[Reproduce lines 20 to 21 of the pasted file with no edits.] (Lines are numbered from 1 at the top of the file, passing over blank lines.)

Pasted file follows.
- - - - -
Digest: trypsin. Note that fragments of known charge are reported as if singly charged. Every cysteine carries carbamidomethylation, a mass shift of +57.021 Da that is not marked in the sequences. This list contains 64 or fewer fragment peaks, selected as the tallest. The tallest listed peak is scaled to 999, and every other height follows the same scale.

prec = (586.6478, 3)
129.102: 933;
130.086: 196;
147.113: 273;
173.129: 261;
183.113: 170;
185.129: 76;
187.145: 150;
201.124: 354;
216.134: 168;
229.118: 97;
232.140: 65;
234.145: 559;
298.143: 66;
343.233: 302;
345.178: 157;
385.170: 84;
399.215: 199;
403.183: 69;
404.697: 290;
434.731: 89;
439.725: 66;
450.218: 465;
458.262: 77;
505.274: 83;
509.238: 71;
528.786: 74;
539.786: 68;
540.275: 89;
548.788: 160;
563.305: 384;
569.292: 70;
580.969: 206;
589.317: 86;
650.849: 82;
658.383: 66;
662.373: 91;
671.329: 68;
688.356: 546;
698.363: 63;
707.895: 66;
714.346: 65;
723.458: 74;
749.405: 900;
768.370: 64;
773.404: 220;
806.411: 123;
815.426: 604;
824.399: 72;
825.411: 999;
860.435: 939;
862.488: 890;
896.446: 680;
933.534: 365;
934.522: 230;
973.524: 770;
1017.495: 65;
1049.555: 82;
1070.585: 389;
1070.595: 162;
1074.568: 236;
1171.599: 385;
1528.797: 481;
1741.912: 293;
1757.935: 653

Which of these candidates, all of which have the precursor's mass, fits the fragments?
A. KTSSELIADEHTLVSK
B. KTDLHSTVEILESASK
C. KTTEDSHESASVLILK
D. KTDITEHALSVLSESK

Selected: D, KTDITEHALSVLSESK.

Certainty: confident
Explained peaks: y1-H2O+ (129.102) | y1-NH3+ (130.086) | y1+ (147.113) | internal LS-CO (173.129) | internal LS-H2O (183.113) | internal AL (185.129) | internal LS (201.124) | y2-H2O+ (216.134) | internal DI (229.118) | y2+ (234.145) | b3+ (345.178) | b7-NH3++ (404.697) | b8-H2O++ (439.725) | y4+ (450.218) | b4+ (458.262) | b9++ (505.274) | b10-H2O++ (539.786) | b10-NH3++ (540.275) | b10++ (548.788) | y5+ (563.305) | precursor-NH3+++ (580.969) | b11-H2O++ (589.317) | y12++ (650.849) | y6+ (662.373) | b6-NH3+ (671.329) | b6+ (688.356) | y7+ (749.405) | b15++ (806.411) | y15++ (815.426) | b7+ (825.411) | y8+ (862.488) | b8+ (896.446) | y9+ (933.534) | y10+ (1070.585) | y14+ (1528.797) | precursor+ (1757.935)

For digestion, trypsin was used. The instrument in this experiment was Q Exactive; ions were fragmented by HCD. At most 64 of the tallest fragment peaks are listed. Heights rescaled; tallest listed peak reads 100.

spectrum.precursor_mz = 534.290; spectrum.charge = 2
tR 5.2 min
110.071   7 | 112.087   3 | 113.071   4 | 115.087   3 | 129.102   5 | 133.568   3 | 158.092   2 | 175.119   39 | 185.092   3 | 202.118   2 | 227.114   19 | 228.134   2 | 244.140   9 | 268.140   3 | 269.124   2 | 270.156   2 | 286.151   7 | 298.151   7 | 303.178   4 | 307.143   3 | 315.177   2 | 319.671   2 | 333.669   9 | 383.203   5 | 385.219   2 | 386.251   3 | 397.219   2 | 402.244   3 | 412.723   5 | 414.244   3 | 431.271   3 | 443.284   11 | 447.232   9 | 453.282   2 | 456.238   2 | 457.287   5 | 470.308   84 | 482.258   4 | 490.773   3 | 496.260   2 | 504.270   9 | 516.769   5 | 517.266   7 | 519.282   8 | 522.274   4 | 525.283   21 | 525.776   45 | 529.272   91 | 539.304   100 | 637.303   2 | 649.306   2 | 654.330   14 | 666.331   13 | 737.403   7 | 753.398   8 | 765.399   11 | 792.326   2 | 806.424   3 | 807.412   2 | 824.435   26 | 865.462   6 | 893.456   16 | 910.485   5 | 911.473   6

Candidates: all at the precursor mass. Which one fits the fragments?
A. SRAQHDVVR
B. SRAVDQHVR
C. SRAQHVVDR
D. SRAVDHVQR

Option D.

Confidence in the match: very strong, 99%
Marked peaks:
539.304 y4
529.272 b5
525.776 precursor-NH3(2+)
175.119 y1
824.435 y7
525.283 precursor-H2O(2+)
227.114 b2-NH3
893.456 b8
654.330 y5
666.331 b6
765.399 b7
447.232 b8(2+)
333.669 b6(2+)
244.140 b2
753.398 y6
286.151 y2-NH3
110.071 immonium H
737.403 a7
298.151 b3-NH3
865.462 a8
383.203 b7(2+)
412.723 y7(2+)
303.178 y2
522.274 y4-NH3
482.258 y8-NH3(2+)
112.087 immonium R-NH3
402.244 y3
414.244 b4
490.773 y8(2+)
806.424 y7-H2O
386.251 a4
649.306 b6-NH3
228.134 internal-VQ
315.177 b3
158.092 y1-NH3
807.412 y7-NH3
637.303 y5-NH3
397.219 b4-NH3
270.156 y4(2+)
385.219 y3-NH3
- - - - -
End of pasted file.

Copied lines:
403.183: 69;
404.697: 290;